Psalm 23: A New Take

Psalm 23 is probably one of the most well known and quoted chapters of any in the Bible, at least recognized if you began to read it. It was the first Psalm that I memorized. I was in the 5th or 6th grade and was challenged to memorize it overnight to recite the next day at VBS. I remember that evening as I struggled to put the words into my mind. It’s also the most used Psalm at funerals.

One thing that I like about going to church on Sunday is to be challenged by the sermon to look at Bible text in a new way, and that’s just what happened this week. Pastor Jon Porter offered up a new way to look at this text.

The Psalms are mostly written by David and they run the gamut of emotions. Many of the songs we sing come from the Psalms and that’s just what they were written as. We turn to them in some of the hardest times in our lives as a source of comfort. We see David in many of his darkest days, but he always finds hope; and so can we!

1 The Lord is my shepherd, I shall not be in want. 2 He makes me lie down in green pastures, he leads me beside quiet waters, 3 he restores my soul. He guides me in paths of righteousness for his name’s sake.

Psalm 23:1-3

The very first line tells us that the shepherd is God. He is good. He is present. Through him our souls are restored.

We are the sheep. Sheep are not the smartest animals (stupid if we look at they way they wonder off). The sheep trust the shepherd and they follow him.

4 Even though I walk through the valley of the shadow of death, I will fear no evil, for you are with me; your rod and your staff, they comfort me.

Psalm 23:4

Our lives are often lived in the shadow and the staff may give me a gentle nudge when I begin to stray. If I continue off course, I might get a stronger tap, until finally I may get a smack from the rod!

God tries in a gentle way to guide us to the path he has for us, but sometimes we’re so preoccupied with what we want, we don’t take notice. He doesn’t correct me as a punishment. He does it because he loves me and wants to keep me on the right path.

It’s the same for the sheep. The shepherd leads them to where they are safe. There are threats all around them and he takes care of them.

5 You prepare a table before me in the presence of my enemies. You anoint my head with oil; my cup overflows. 6 Surely goodness and love will follow me all the days of my life, and I will dwell in the house of the Lord forever.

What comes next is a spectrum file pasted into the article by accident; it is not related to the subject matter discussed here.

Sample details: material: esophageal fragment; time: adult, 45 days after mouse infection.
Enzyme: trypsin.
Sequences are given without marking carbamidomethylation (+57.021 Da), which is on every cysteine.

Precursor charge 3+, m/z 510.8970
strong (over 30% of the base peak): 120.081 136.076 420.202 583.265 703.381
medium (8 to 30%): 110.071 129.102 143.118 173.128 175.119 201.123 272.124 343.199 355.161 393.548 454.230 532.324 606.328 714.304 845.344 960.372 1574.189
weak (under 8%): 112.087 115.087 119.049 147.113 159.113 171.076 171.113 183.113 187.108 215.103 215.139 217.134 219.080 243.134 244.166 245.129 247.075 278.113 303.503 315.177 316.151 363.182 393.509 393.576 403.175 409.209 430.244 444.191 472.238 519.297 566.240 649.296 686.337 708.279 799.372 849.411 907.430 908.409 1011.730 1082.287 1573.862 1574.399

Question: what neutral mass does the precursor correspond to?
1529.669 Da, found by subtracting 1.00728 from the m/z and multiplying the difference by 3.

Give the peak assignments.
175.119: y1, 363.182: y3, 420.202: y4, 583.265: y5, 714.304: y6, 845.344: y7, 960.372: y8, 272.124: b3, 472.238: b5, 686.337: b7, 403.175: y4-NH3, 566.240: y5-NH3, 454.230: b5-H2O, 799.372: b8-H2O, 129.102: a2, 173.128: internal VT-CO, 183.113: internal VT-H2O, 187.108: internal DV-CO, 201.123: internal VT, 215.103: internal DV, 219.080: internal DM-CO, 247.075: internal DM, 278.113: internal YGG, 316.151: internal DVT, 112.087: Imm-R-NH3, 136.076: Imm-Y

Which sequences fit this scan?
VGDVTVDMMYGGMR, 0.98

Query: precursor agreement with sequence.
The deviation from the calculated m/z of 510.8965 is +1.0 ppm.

Psalm 23:5-6

The psalmist is a fugitive – they’ve committed a serious crime and the penalty is a life for a life. It’s interesting to learn the customs of biblical times. Every wanderer in the desert was received as a guest in a shepherd’s tent. They were welcomed, their head anointed with oil and they were fed. A man who was running from his past would be welcome in a shepherd’s tent.

Psalm 23 shows us the truth about God.

We honor God at the beginnings in our lives. There are prayers said at the starts — a birth, weddings, an opening ceremony.

In the endings such as winning events, the athlete may point to heaven acknowledging God. We see him when we have funerals or endings.

So, we don’t have a problem with God in the beginnings and endings in life. But what about in between? Where is he then?

He’s the shepherd at the beginning, but we may forget he’s there with us all the way. We need his guidance and grace to deliver us from the poor choices we make along the way. The shepherd provides life and the means to live it.

We tend to think our life is our own, but it’s really not! Left to our own we wander and we call out to God, ”Why did you let this happen?” It’s not God that made the choices, but his does guide us back to the path and he sustains us.

Jesus is the summation of Psalm 23.

  • The Good Shepherd lays down his life for us.
  • Jesus goes to look for the one lost sheep. (Wouldn’t most of us stay to watch over the 99 and leave the one?)
  • Jesus took our punishment on him.
  • Jesus brings life to Psalm 23. It’s about life and how we are to live.
  • Our lives are filled with darkness and valleys.
  • But the shepherd is always there, never absent.
  • There has to be a willingness in us to be led.

Goodness and love will follow me all the days of my life and I will dwell in the house of the Lord forever.

What a refreshing look at this Psalm! I will never look at it the same. Instead of associated it with death, I’ll see the hope and love that it brings to us all.

My intention with these blog posts is to bring the message from our pastor at Milan Christian Church to you whether you’ve missed church because of illness, or other situations keeping you away. Maybe you don’t have a home church. If you’re ever near to Milan, Indiana on a Sunday, come and visit. We are here to serve and connect the people in our community and surrounding area to our risen Savior.

In Faith,

Pam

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